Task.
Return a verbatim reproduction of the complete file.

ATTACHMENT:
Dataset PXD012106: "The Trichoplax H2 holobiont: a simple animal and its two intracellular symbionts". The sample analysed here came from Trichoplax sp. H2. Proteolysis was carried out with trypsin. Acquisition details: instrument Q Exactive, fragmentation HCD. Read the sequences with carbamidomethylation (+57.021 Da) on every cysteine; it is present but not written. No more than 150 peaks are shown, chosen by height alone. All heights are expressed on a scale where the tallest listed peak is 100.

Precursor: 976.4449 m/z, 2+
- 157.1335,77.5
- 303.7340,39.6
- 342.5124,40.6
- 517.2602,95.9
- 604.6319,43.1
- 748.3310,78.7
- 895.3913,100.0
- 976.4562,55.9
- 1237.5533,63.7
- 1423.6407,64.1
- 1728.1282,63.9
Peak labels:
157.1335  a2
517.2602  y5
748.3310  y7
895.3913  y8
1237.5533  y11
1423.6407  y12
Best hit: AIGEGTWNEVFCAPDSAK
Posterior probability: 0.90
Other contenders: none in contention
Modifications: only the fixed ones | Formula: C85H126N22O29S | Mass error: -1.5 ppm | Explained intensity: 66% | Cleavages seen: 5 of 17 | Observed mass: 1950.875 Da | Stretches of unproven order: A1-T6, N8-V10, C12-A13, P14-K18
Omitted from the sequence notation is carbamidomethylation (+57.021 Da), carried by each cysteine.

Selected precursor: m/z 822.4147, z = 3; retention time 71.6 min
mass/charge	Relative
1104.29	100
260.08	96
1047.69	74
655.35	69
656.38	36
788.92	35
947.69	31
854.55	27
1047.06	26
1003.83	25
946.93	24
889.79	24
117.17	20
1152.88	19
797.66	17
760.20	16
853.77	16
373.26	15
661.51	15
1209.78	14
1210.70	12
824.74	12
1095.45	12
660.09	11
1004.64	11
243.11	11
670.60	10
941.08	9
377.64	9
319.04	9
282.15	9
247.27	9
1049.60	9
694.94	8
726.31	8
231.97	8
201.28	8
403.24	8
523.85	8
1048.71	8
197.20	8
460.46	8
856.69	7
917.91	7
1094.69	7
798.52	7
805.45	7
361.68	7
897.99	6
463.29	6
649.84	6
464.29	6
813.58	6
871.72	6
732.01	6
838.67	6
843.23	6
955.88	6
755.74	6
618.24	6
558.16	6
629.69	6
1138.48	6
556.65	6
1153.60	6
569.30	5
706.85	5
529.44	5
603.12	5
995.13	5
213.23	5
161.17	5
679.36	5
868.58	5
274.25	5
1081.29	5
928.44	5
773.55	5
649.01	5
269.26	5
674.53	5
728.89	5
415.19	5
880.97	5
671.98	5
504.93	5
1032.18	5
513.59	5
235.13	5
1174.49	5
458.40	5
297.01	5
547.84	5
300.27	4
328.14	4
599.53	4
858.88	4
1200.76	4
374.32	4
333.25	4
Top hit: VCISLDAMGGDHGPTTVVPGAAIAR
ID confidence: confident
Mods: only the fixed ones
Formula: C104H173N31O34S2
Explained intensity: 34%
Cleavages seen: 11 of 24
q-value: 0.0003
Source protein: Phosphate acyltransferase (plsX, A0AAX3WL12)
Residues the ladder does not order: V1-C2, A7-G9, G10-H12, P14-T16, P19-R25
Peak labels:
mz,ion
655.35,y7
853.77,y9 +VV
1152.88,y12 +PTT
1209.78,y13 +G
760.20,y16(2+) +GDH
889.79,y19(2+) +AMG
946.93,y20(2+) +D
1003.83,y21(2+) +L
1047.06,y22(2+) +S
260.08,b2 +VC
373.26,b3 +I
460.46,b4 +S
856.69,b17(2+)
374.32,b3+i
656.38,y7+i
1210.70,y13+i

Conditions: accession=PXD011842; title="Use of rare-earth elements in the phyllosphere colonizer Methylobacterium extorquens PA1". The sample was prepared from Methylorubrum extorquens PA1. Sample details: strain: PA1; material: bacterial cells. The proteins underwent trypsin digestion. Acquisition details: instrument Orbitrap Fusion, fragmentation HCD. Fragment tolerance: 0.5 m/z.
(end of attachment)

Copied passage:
Dataset PXD012106: "The Trichoplax H2 holobiont: a simple animal and its two intracellular symbionts". The sample analysed here came from Trichoplax sp. H2. Proteolysis was carried out with trypsin. Acquisition details: instrument Q Exactive, fragmentation HCD. Read the sequences with carbamidomethylation (+57.021 Da) on every cysteine; it is present but not written. No more than 150 peaks are shown, chosen by height alone. All heights are expressed on a scale where the tallest listed peak is 100.

Precursor: 976.4449 m/z, 2+
- 157.1335,77.5
- 303.7340,39.6
- 342.5124,40.6
- 517.2602,95.9
- 604.6319,43.1
- 748.3310,78.7
- 895.3913,100.0
- 976.4562,55.9
- 1237.5533,63.7
- 1423.6407,64.1
- 1728.1282,63.9
Peak labels:
157.1335  a2
517.2602  y5
748.3310  y7
895.3913  y8
1237.5533  y11
1423.6407  y12
Best hit: AIGEGTWNEVFCAPDSAK
Posterior probability: 0.90
Other contenders: none in contention
Modifications: only the fixed ones | Formula: C85H126N22O29S | Mass error: -1.5 ppm | Explained intensity: 66% | Cleavages seen: 5 of 17 | Observed mass: 1950.875 Da | Stretches of unproven order: A1-T6, N8-V10, C12-A13, P14-K18
Omitted from the sequence notation is carbamidomethylation (+57.021 Da), carried by each cysteine.

Selected precursor: m/z 822.4147, z = 3; retention time 71.6 min
mass/charge	Relative
1104.29	100
260.08	96
1047.69	74
655.35	69
656.38	36
788.92	35
947.69	31
854.55	27
1047.06	26
1003.83	25
946.93	24
889.79	24
117.17	20
1152.88	19
797.66	17
760.20	16
853.77	16
373.26	15
661.51	15
1209.78	14
1210.70	12
824.74	12
1095.45	12
660.09	11
1004.64	11
243.11	11
670.60	10
941.08	9
377.64	9
319.04	9
282.15	9
247.27	9
1049.60	9
694.94	8
726.31	8
231.97	8
201.28	8
403.24	8
523.85	8
1048.71	8
197.20	8
460.46	8
856.69	7
917.91	7
1094.69	7
798.52	7
805.45	7
361.68	7
897.99	6
463.29	6
649.84	6
464.29	6
813.58	6
871.72	6
732.01	6
838.67	6
843.23	6
955.88	6
755.74	6
618.24	6
558.16	6
629.69	6
1138.48	6
556.65	6
1153.60	6
569.30	5
706.85	5
529.44	5
603.12	5
995.13	5
213.23	5
161.17	5
679.36	5
868.58	5
274.25	5
1081.29	5
928.44	5
773.55	5
649.01	5
269.26	5
674.53	5
728.89	5
415.19	5
880.97	5
671.98	5
504.93	5
1032.18	5
513.59	5
235.13	5
1174.49	5
458.40	5
297.01	5
547.84	5
300.27	4
328.14	4
599.53	4
858.88	4
1200.76	4
374.32	4
333.25	4
Top hit: VCISLDAMGGDHGPTTVVPGAAIAR
ID confidence: confident
Mods: only the fixed ones
Formula: C104H173N31O34S2
Explained intensity: 34%
Cleavages seen: 11 of 24
q-value: 0.0003
Source protein: Phosphate acyltransferase (plsX, A0AAX3WL12)
Residues the ladder does not order: V1-C2, A7-G9, G10-H12, P14-T16, P19-R25
Peak labels:
mz,ion
655.35,y7
853.77,y9 +VV
1152.88,y12 +PTT
1209.78,y13 +G
760.20,y16(2+) +GDH
889.79,y19(2+) +AMG
946.93,y20(2+) +D
1003.83,y21(2+) +L
1047.06,y22(2+) +S
260.08,b2 +VC
373.26,b3 +I
460.46,b4 +S
856.69,b17(2+)
374.32,b3+i
656.38,y7+i
1210.70,y13+i

Conditions: accession=PXD011842; title="Use of rare-earth elements in the phyllosphere colonizer Methylobacterium extorquens PA1". The sample was prepared from Methylorubrum extorquens PA1. Sample details: strain: PA1; material: bacterial cells. The proteins underwent trypsin digestion. Acquisition details: instrument Orbitrap Fusion, fragmentation HCD. Fragment tolerance: 0.5 m/z.